Lab Research Focus: Structural Biology and Biomolecular NMR Spectroscopy
My laboratory is primarily interested in biomolecular NMR spectroscopy and structural biology. Recent work has centered around structure/function investigations and the characterization of motional dynamics in proteins and the development of computational methods and NMR methodologies for macromolecular structure refinement. Some of these investigations involve cross-disciplinary collaborative interactions with other research groups at UAB and elsewhere. Protein Structural Biology: Current work is aimed at understanding the structural biology of the capsid proteins of the HIV-1 virus and other retroviruses. The wild type capsid protein of HIV-1 is particularly challenging to study by 3D/4D-NMR because of its monomer-dimer equilibrium in solution and its tendency to form oligomers. In collaboration with Dr. Prevelige of the Microbiology Department we have been studying a mutant protein that is dimerization-defective and stays as a monomer in solution, and yet is assembly active in both Gag and capsid assembly reactions. Recently we have also determined the detailed solution structure of the monomeric mutant form of the C-terminal domain of the capsid protein by 3D-NMR spectroscopy, and demonstrated that the previously known crystal structures of the dimeric forms of this protein contain dimerization-induced conformational changes in them. Ultimately, a knowledge of the structure of the capsid protein may aid in the development of novel inhibitors that interfere with the HIV-1 life cycle at the level of assembly of the mature and immature capsids. We are also interested in understanding the segmental motions (by 15N relaxation measurements) as well as the slow inter-domain motions in the capsid proteins of HIV-1 and other retroviruses. In a joint collaboration with Dr. McDonald (Pathology) we are also undertaking NMR structural studies to determine the role of calmodulin in Fas-mediated apoptosis of HIV-1 infected cells. A knowledge of the detailed three dimensional structures of calmodulin with cellular targets might lead to the development of calmodulin-antagonists that may have a therapeutic potential. Methodological Development: Our laboratory has an active interest in developing NMR-based structure-refinement procedures. In collaboration with Dr. Istvan Sugar at the Mt. Sinai Medical Center, New York, our laboratory has developed a variable target function based intensity-restrained global optimization procedure (VARTIGO) for refining the three-dimensional structures of proteins using NOESY data. We have developed an alternative method involving Metropolis Simulated Annealing (MSA) refinement of dihedral angles against experimental NOESY intensities. Another major project in our laboratory involved the development of a Complete Relaxation and Conformational Exchange Matrix (CORCEMA) procedure for interpreting the NOESY spectra of interacting molecules such as complexes of reversibly forming ligand-receptor complexes. The CORCEMA theory is very general and is applicable over a wide range of dissociation constants for the complex (weak binding to tight binding). It incorporates explicitly all the pertinent protons of the interacting pair, and can account for the effect of motional dynamics in the complexes (e.g., hinge-bending motions in enzymes) on the NOESY. More recently, we have extended the CORCEMA theory to the saturation transfer difference (STD)-NMR experiment. This theory (CORCEMA-ST) is particularly useful in determining the bound conformations of reversibly binding low molecular weight lead compounds recognized by a target protein. Such information in turn can lead to structure-based design of new drugs. The CORCEMA-ST program developed in our laboratory for analyzing the STD-NMR data quantitatively is currently being utilized by about 62 different research groups in about 12 different countries around the world in their drug-design and developmental work. The CORCEMA and CORCEMA-ST programs may be obtained by contacting Dr. Krishna.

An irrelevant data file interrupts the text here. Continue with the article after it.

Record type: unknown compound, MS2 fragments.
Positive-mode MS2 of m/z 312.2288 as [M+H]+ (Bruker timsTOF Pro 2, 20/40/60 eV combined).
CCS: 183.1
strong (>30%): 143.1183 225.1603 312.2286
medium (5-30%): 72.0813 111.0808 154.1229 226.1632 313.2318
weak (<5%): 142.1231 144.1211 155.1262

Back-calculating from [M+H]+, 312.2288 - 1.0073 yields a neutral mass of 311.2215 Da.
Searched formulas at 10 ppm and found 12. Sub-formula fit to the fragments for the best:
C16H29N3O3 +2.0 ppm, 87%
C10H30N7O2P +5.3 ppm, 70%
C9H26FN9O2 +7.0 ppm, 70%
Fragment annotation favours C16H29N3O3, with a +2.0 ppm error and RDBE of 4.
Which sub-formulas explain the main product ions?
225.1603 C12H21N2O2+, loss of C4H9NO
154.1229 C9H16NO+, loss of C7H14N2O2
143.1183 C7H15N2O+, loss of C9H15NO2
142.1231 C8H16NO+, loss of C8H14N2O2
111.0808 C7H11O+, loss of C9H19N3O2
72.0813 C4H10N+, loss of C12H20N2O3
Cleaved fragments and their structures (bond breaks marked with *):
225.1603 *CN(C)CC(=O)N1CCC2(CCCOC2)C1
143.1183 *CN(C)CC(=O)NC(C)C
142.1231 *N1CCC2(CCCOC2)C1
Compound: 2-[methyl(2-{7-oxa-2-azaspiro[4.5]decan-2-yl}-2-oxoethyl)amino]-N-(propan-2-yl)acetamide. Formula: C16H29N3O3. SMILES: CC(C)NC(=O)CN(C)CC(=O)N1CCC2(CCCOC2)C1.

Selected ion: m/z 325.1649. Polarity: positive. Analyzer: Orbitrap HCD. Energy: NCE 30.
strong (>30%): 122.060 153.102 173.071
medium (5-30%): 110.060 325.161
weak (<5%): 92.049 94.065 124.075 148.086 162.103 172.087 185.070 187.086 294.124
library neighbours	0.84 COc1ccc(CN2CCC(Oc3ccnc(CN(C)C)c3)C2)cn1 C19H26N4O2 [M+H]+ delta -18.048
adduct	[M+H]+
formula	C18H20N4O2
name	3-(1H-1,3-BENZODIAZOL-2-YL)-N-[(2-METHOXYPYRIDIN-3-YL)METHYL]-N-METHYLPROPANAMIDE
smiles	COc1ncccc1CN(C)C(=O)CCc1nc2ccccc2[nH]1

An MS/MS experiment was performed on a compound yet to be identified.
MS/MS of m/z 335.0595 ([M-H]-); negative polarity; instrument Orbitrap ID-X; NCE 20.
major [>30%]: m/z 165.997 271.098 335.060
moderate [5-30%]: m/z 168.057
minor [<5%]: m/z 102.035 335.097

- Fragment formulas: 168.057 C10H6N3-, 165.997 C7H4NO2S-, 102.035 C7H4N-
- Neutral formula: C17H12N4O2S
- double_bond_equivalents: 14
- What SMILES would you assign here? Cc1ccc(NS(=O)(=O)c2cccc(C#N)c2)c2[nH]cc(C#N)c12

N. Rama Krishna is a Professor in the Department of Biochemistry and Molecular Genetics. He received his Ph.D. from the Indian Institute of Technology-Kanpur in India. He is the Director of the NMR Core Facility and holds joint appointments in the Comprehensive Cancer Center and the Departments of Chemistry and Physics. He was a Leukemia Society of America Scholar during 1982-87. His research program is supported at various times by grants from the NIH, NSF, American Heart Association, Arthritis Foundation and the Leukemia Society of America.